ST. PETERSBURG — Julia May grew up before households had telephones or electricity. Before the actors in movies could speak.
Through her talent, she would see a modern world come to her doorstep. As part of the Paul Sisters duo with her sister, Ruth, Mrs. May sang favorites of the 1920s and 1930s, her soprano blending with her sister's contralto voice.
Mrs. May died Aug. 7 at Westminster Suncoast Manor. She was 103.
The sisters grew up in Chicago. Their mother urged them to use their singing talent after their father, a dentist, died in a 1922 flu pandemic. Their mother designed their costumes, the tiered organdy dresses they wore onstage with shoulder pads, flapper hats and lots of beads.
Through an agent, the sisters recorded at NBC Radio in New York, where they met composer Irving Berlin and once shared an elevator with the Three Stooges.
"She said they were just as funny in real life," said her daughter, Judye Talbot, 61.
Sometimes, "Mr. Berlin" asked the sisters to try his songs. "When he would write a new song, they would sing it for him," said Talbot. "They were always excited when his office would call."
The sisters spent five years in New York with orchestra leader Paul Whiteman, known to some as the "King of Jazz." At a mid 1930s performance at a fair in Moose Jaw, Saskatchewan, she met daredevil stunt driver Robert May, who flew cars over buses and through walls of fire.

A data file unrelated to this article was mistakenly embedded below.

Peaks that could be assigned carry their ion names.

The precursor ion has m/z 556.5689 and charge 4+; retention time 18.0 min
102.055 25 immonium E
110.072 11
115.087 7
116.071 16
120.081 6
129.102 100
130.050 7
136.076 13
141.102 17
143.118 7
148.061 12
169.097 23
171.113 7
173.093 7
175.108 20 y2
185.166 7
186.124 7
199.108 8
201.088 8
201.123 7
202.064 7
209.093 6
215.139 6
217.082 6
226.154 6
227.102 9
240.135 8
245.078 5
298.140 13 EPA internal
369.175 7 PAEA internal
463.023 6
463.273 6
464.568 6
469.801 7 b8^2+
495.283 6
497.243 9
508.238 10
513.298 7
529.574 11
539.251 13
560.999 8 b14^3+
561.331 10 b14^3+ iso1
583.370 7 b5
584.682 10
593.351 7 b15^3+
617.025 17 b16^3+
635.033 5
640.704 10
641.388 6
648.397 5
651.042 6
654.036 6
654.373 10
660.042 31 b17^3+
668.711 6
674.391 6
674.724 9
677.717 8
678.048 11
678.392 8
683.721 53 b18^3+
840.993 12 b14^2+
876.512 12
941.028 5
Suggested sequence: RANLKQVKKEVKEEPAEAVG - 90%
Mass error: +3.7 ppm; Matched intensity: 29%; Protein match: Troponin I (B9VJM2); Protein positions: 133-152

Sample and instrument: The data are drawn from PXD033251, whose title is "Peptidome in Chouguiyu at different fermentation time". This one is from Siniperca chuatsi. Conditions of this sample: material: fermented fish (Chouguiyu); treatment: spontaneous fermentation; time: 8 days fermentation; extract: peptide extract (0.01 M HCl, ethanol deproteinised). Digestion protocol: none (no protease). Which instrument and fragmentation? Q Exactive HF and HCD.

"He was very dashing," Talbot said. "He had beautiful brown eyes. A great smile."
He vowed to marry Julia.
Then orchestras gave way to a broader, big-band sound. The public got caught up in the war. Mrs. May moved back to Chicago and got a factory job.
In 1946 she married May, who had returned from the Army, and moved to St. Petersburg. May worked for an auto dealership. His wife sold cosmetics at Webb's City and Eckerd Drugs.
Mrs. May never performed again, and only sang with the congregation in church. "After she got out of show business, she was almost reticent to sing in public," Talbot said. "I think she thought that she had had her good time, and now was into her new life."
Her sister Ruth died in 1971.
After Robert May's death in 1988, she moved to Hawaii with Talbot and her husband, then to Westminster Suncoast Manor in St. Petersburg. She read the New York Times, Wall Street Journal and Washington Post until her late 90s.
Sometimes she looked through scrapbooks containing photos, newspaper clippings, old programs and fan letters. And this: a black crocheted flapper hat, with beaded jet fringe.
Andrew Meacham can be reached at firstname.lastname@example.org or (727) 892-2248.